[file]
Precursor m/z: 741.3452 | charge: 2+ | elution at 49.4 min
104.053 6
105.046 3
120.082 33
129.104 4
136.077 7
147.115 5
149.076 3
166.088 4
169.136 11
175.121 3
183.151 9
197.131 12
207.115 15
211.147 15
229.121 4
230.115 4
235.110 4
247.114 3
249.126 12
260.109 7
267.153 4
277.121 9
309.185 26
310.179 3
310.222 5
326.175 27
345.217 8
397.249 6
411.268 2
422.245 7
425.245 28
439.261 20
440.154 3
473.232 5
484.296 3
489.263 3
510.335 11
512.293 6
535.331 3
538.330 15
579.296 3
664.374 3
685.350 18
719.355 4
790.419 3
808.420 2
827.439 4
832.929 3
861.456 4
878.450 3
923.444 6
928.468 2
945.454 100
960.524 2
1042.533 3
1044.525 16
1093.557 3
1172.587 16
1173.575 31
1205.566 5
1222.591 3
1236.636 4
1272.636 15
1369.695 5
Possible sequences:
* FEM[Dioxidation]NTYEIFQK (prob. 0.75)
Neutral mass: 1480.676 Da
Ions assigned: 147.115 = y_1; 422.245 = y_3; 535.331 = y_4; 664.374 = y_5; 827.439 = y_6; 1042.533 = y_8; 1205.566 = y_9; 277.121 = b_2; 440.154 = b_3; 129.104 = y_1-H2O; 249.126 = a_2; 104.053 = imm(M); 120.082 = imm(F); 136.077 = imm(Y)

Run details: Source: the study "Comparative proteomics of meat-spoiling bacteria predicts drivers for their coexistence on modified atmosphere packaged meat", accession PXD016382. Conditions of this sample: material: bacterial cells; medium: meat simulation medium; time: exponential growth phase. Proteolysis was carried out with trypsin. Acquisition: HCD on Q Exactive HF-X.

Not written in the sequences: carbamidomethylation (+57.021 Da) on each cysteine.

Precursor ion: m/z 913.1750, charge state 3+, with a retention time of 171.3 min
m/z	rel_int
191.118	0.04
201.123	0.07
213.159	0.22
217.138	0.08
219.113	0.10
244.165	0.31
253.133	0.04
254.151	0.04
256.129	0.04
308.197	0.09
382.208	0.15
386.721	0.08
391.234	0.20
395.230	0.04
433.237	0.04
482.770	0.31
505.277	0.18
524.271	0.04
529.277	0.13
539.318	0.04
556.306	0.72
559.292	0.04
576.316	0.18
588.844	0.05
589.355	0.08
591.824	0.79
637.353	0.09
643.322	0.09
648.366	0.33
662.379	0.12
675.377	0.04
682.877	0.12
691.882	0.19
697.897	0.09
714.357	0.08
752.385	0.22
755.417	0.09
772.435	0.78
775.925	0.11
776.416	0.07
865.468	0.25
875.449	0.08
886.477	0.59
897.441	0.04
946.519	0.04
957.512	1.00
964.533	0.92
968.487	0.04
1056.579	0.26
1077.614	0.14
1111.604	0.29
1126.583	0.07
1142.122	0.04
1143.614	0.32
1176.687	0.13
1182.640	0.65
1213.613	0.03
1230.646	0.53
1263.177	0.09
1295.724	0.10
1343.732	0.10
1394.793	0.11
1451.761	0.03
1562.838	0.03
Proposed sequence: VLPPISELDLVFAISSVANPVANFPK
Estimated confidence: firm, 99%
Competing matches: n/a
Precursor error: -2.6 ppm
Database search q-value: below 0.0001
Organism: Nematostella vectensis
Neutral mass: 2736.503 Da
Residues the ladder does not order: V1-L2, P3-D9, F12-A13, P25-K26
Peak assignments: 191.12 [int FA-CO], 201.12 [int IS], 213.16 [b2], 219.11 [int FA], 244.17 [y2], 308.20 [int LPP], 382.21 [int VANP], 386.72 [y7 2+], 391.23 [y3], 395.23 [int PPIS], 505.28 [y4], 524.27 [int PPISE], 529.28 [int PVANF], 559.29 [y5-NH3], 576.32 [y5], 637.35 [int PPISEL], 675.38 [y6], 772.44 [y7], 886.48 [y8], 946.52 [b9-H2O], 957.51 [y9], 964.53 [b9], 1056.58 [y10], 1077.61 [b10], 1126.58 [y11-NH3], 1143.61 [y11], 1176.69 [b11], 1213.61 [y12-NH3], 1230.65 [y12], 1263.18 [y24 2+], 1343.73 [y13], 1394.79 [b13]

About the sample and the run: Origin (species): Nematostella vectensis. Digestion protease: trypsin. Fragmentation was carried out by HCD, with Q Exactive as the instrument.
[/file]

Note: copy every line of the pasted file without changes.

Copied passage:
Precursor m/z: 741.3452 | charge: 2+ | elution at 49.4 min
104.053 6
105.046 3
120.082 33
129.104 4
136.077 7
147.115 5
149.076 3
166.088 4
169.136 11
175.121 3
183.151 9
197.131 12
207.115 15
211.147 15
229.121 4
230.115 4
235.110 4
247.114 3
249.126 12
260.109 7
267.153 4
277.121 9
309.185 26
310.179 3
310.222 5
326.175 27
345.217 8
397.249 6
411.268 2
422.245 7
425.245 28
439.261 20
440.154 3
473.232 5
484.296 3
489.263 3
510.335 11
512.293 6
535.331 3
538.330 15
579.296 3
664.374 3
685.350 18
719.355 4
790.419 3
808.420 2
827.439 4
832.929 3
861.456 4
878.450 3
923.444 6
928.468 2
945.454 100
960.524 2
1042.533 3
1044.525 16
1093.557 3
1172.587 16
1173.575 31
1205.566 5
1222.591 3
1236.636 4
1272.636 15
1369.695 5
Possible sequences:
* FEM[Dioxidation]NTYEIFQK (prob. 0.75)
Neutral mass: 1480.676 Da
Ions assigned: 147.115 = y_1; 422.245 = y_3; 535.331 = y_4; 664.374 = y_5; 827.439 = y_6; 1042.533 = y_8; 1205.566 = y_9; 277.121 = b_2; 440.154 = b_3; 129.104 = y_1-H2O; 249.126 = a_2; 104.053 = imm(M); 120.082 = imm(F); 136.077 = imm(Y)

Run details: Source: the study "Comparative proteomics of meat-spoiling bacteria predicts drivers for their coexistence on modified atmosphere packaged meat", accession PXD016382. Conditions of this sample: material: bacterial cells; medium: meat simulation medium; time: exponential growth phase. Proteolysis was carried out with trypsin. Acquisition: HCD on Q Exactive HF-X.

Not written in the sequences: carbamidomethylation (+57.021 Da) on each cysteine.

Precursor ion: m/z 913.1750, charge state 3+, with a retention time of 171.3 min
m/z	rel_int
191.118	0.04
201.123	0.07
213.159	0.22
217.138	0.08
219.113	0.10
244.165	0.31
253.133	0.04
254.151	0.04
256.129	0.04
308.197	0.09
382.208	0.15
386.721	0.08
391.234	0.20
395.230	0.04
433.237	0.04
482.770	0.31
505.277	0.18
524.271	0.04
529.277	0.13
539.318	0.04
556.306	0.72
559.292	0.04
576.316	0.18
588.844	0.05
589.355	0.08
591.824	0.79
637.353	0.09
643.322	0.09
648.366	0.33
662.379	0.12
675.377	0.04
682.877	0.12
691.882	0.19
697.897	0.09
714.357	0.08
752.385	0.22
755.417	0.09
772.435	0.78
775.925	0.11
776.416	0.07
865.468	0.25
875.449	0.08
886.477	0.59
897.441	0.04
946.519	0.04
957.512	1.00
964.533	0.92
968.487	0.04
1056.579	0.26
1077.614	0.14
1111.604	0.29
1126.583	0.07
1142.122	0.04
1143.614	0.32
1176.687	0.13
1182.640	0.65
1213.613	0.03
1230.646	0.53
1263.177	0.09
1295.724	0.10
1343.732	0.10
1394.793	0.11
1451.761	0.03
1562.838	0.03
Proposed sequence: VLPPISELDLVFAISSVANPVANFPK
Estimated confidence: firm, 99%
Competing matches: n/a
Precursor error: -2.6 ppm
Database search q-value: below 0.0001
Organism: Nematostella vectensis
Neutral mass: 2736.503 Da
Residues the ladder does not order: V1-L2, P3-D9, F12-A13, P25-K26
Peak assignments: 191.12 [int FA-CO], 201.12 [int IS], 213.16 [b2], 219.11 [int FA], 244.17 [y2], 308.20 [int LPP], 382.21 [int VANP], 386.72 [y7 2+], 391.23 [y3], 395.23 [int PPIS], 505.28 [y4], 524.27 [int PPISE], 529.28 [int PVANF], 559.29 [y5-NH3], 576.32 [y5], 637.35 [int PPISEL], 675.38 [y6], 772.44 [y7], 886.48 [y8], 946.52 [b9-H2O], 957.51 [y9], 964.53 [b9], 1056.58 [y10], 1077.61 [b10], 1126.58 [y11-NH3], 1143.61 [y11], 1176.69 [b11], 1213.61 [y12-NH3], 1230.65 [y12], 1263.18 [y24 2+], 1343.73 [y13], 1394.79 [b13]

About the sample and the run: Origin (species): Nematostella vectensis. Digestion protease: trypsin. Fragmentation was carried out by HCD, with Q Exactive as the instrument.